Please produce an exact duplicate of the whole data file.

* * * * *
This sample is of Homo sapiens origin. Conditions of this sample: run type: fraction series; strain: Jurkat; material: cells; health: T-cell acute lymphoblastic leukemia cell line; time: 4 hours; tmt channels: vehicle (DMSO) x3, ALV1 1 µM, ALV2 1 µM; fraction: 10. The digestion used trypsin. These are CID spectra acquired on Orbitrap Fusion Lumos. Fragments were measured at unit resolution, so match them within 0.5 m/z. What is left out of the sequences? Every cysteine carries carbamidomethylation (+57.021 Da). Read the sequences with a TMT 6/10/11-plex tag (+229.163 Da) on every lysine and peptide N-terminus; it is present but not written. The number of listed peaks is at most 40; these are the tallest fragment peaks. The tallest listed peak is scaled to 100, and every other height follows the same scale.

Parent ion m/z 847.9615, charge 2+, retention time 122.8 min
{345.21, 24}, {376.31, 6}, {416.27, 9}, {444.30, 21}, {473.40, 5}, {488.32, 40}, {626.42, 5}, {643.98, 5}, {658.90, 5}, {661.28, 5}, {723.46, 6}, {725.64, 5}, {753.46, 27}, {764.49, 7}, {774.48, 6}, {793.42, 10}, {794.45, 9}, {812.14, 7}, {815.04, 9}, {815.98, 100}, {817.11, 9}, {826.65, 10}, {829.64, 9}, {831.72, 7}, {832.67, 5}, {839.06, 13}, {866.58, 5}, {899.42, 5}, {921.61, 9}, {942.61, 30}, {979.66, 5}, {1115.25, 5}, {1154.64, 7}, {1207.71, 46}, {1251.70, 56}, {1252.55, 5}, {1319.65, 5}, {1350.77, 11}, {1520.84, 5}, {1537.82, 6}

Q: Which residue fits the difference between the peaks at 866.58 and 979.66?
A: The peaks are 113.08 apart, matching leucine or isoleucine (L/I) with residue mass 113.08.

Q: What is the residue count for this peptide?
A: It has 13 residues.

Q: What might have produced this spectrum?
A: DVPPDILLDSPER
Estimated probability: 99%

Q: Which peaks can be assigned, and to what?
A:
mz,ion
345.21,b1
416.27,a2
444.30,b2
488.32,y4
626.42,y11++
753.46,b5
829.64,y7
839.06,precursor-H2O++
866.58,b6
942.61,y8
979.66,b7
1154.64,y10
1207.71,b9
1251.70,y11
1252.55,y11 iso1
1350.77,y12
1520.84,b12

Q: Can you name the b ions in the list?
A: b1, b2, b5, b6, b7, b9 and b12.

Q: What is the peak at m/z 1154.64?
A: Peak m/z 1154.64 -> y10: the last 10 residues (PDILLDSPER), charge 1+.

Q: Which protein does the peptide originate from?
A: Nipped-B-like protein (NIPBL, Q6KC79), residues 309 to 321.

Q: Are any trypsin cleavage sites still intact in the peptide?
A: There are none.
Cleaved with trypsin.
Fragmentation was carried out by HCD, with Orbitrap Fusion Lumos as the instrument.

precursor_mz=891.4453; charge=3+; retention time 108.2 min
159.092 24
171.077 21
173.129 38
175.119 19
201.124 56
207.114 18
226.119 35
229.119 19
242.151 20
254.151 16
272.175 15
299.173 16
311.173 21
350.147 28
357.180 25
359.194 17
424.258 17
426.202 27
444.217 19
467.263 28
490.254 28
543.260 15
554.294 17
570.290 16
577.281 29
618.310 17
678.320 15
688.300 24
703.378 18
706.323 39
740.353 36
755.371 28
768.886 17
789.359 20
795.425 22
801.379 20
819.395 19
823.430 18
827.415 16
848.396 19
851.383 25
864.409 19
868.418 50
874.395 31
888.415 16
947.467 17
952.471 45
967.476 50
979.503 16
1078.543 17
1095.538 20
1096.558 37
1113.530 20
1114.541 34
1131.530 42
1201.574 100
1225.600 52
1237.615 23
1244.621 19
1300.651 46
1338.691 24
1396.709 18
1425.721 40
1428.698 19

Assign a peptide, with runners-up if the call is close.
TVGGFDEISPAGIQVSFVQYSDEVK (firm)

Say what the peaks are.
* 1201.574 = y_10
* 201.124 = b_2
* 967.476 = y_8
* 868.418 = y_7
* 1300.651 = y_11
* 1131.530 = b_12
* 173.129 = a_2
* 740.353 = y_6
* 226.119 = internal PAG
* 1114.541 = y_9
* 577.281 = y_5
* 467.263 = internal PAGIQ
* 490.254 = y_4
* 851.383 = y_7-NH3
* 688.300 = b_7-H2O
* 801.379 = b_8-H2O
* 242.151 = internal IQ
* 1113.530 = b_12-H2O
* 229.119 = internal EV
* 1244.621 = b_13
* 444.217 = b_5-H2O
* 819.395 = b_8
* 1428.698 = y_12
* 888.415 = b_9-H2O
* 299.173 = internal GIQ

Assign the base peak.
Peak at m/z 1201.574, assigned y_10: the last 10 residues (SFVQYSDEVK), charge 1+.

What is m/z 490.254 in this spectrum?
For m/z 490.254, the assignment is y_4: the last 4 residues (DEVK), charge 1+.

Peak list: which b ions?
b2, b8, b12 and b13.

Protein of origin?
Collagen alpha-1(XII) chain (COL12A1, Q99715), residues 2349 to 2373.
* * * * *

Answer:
This sample is of Homo sapiens origin. Conditions of this sample: run type: fraction series; strain: Jurkat; material: cells; health: T-cell acute lymphoblastic leukemia cell line; time: 4 hours; tmt channels: vehicle (DMSO) x3, ALV1 1 µM, ALV2 1 µM; fraction: 10. The digestion used trypsin. These are CID spectra acquired on Orbitrap Fusion Lumos. Fragments were measured at unit resolution, so match them within 0.5 m/z. What is left out of the sequences? Every cysteine carries carbamidomethylation (+57.021 Da). Read the sequences with a TMT 6/10/11-plex tag (+229.163 Da) on every lysine and peptide N-terminus; it is present but not written. The number of listed peaks is at most 40; these are the tallest fragment peaks. The tallest listed peak is scaled to 100, and every other height follows the same scale.

Parent ion m/z 847.9615, charge 2+, retention time 122.8 min
{345.21, 24}, {376.31, 6}, {416.27, 9}, {444.30, 21}, {473.40, 5}, {488.32, 40}, {626.42, 5}, {643.98, 5}, {658.90, 5}, {661.28, 5}, {723.46, 6}, {725.64, 5}, {753.46, 27}, {764.49, 7}, {774.48, 6}, {793.42, 10}, {794.45, 9}, {812.14, 7}, {815.04, 9}, {815.98, 100}, {817.11, 9}, {826.65, 10}, {829.64, 9}, {831.72, 7}, {832.67, 5}, {839.06, 13}, {866.58, 5}, {899.42, 5}, {921.61, 9}, {942.61, 30}, {979.66, 5}, {1115.25, 5}, {1154.64, 7}, {1207.71, 46}, {1251.70, 56}, {1252.55, 5}, {1319.65, 5}, {1350.77, 11}, {1520.84, 5}, {1537.82, 6}

Q: Which residue fits the difference between the peaks at 866.58 and 979.66?
A: The peaks are 113.08 apart, matching leucine or isoleucine (L/I) with residue mass 113.08.

Q: What is the residue count for this peptide?
A: It has 13 residues.

Q: What might have produced this spectrum?
A: DVPPDILLDSPER
Estimated probability: 99%

Q: Which peaks can be assigned, and to what?
A:
mz,ion
345.21,b1
416.27,a2
444.30,b2
488.32,y4
626.42,y11++
753.46,b5
829.64,y7
839.06,precursor-H2O++
866.58,b6
942.61,y8
979.66,b7
1154.64,y10
1207.71,b9
1251.70,y11
1252.55,y11 iso1
1350.77,y12
1520.84,b12

Q: Can you name the b ions in the list?
A: b1, b2, b5, b6, b7, b9 and b12.

Q: What is the peak at m/z 1154.64?
A: Peak m/z 1154.64 -> y10: the last 10 residues (PDILLDSPER), charge 1+.

Q: Which protein does the peptide originate from?
A: Nipped-B-like protein (NIPBL, Q6KC79), residues 309 to 321.

Q: Are any trypsin cleavage sites still intact in the peptide?
A: There are none.
Cleaved with trypsin.
Fragmentation was carried out by HCD, with Orbitrap Fusion Lumos as the instrument.

precursor_mz=891.4453; charge=3+; retention time 108.2 min
159.092 24
171.077 21
173.129 38
175.119 19
201.124 56
207.114 18
226.119 35
229.119 19
242.151 20
254.151 16
272.175 15
299.173 16
311.173 21
350.147 28
357.180 25
359.194 17
424.258 17
426.202 27
444.217 19
467.263 28
490.254 28
543.260 15
554.294 17
570.290 16
577.281 29
618.310 17
678.320 15
688.300 24
703.378 18
706.323 39
740.353 36
755.371 28
768.886 17
789.359 20
795.425 22
801.379 20
819.395 19
823.430 18
827.415 16
848.396 19
851.383 25
864.409 19
868.418 50
874.395 31
888.415 16
947.467 17
952.471 45
967.476 50
979.503 16
1078.543 17
1095.538 20
1096.558 37
1113.530 20
1114.541 34
1131.530 42
1201.574 100
1225.600 52
1237.615 23
1244.621 19
1300.651 46
1338.691 24
1396.709 18
1425.721 40
1428.698 19

Assign a peptide, with runners-up if the call is close.
TVGGFDEISPAGIQVSFVQYSDEVK (firm)

Say what the peaks are.
* 1201.574 = y_10
* 201.124 = b_2
* 967.476 = y_8
* 868.418 = y_7
* 1300.651 = y_11
* 1131.530 = b_12
* 173.129 = a_2
* 740.353 = y_6
* 226.119 = internal PAG
* 1114.541 = y_9
* 577.281 = y_5
* 467.263 = internal PAGIQ
* 490.254 = y_4
* 851.383 = y_7-NH3
* 688.300 = b_7-H2O
* 801.379 = b_8-H2O
* 242.151 = internal IQ
* 1113.530 = b_12-H2O
* 229.119 = internal EV
* 1244.621 = b_13
* 444.217 = b_5-H2O
* 819.395 = b_8
* 1428.698 = y_12
* 888.415 = b_9-H2O
* 299.173 = internal GIQ

Assign the base peak.
Peak at m/z 1201.574, assigned y_10: the last 10 residues (SFVQYSDEVK), charge 1+.

What is m/z 490.254 in this spectrum?
For m/z 490.254, the assignment is y_4: the last 4 residues (DEVK), charge 1+.

Peak list: which b ions?
b2, b8, b12 and b13.

Protein of origin?
Collagen alpha-1(XII) chain (COL12A1, Q99715), residues 2349 to 2373.